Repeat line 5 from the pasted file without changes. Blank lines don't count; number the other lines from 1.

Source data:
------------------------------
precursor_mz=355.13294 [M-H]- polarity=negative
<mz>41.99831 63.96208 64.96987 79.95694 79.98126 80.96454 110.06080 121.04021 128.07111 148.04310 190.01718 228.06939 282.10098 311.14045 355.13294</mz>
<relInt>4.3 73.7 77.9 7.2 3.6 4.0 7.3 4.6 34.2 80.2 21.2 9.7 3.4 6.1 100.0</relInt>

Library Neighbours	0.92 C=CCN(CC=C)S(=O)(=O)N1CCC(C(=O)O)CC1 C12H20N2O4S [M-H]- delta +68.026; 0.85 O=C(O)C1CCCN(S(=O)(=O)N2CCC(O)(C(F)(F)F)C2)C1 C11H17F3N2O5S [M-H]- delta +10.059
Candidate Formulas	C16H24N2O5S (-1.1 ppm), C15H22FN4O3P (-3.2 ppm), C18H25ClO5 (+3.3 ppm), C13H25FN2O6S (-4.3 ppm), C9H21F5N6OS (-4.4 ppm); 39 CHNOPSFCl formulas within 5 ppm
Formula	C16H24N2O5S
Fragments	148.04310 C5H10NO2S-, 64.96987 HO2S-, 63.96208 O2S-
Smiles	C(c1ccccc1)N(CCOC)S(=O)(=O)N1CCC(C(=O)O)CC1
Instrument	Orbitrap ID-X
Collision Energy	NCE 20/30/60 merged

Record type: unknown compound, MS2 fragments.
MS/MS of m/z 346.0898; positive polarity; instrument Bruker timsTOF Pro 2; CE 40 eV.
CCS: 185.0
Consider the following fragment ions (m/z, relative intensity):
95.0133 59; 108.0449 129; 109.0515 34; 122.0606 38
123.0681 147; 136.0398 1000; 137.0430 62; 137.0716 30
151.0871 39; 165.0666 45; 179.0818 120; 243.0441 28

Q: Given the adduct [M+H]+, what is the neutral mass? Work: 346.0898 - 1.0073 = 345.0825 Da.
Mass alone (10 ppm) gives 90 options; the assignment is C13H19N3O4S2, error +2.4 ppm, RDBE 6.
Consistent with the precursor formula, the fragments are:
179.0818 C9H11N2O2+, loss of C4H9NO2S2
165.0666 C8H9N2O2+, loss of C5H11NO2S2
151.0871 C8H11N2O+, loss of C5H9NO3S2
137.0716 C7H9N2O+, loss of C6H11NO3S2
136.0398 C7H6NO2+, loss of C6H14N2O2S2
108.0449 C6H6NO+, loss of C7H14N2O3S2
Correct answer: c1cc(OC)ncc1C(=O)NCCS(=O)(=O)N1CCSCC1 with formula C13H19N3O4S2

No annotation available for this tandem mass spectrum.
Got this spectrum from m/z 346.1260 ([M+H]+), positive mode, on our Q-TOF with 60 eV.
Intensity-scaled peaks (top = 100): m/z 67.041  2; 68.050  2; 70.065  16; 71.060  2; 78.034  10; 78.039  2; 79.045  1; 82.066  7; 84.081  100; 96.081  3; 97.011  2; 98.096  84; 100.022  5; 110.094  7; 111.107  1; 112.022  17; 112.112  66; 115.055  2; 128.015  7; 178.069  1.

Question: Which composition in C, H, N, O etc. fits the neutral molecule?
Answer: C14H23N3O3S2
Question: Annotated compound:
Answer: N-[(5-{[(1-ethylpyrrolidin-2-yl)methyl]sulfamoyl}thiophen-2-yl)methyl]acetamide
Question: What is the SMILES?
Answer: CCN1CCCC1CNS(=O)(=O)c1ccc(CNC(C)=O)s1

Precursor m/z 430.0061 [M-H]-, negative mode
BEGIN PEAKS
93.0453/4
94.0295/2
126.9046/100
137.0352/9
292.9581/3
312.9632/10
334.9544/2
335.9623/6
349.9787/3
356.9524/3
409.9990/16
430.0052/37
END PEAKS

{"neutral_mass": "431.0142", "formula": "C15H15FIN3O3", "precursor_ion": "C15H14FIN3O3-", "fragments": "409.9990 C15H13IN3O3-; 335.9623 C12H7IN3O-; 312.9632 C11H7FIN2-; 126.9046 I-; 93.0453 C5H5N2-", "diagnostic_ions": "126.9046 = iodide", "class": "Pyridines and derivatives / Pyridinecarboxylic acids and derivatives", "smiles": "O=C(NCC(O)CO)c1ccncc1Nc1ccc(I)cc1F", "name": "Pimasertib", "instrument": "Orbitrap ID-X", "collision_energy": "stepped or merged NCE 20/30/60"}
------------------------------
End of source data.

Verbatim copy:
Candidate Formulas	C16H24N2O5S (-1.1 ppm), C15H22FN4O3P (-3.2 ppm), C18H25ClO5 (+3.3 ppm), C13H25FN2O6S (-4.3 ppm), C9H21F5N6OS (-4.4 ppm); 39 CHNOPSFCl formulas within 5 ppm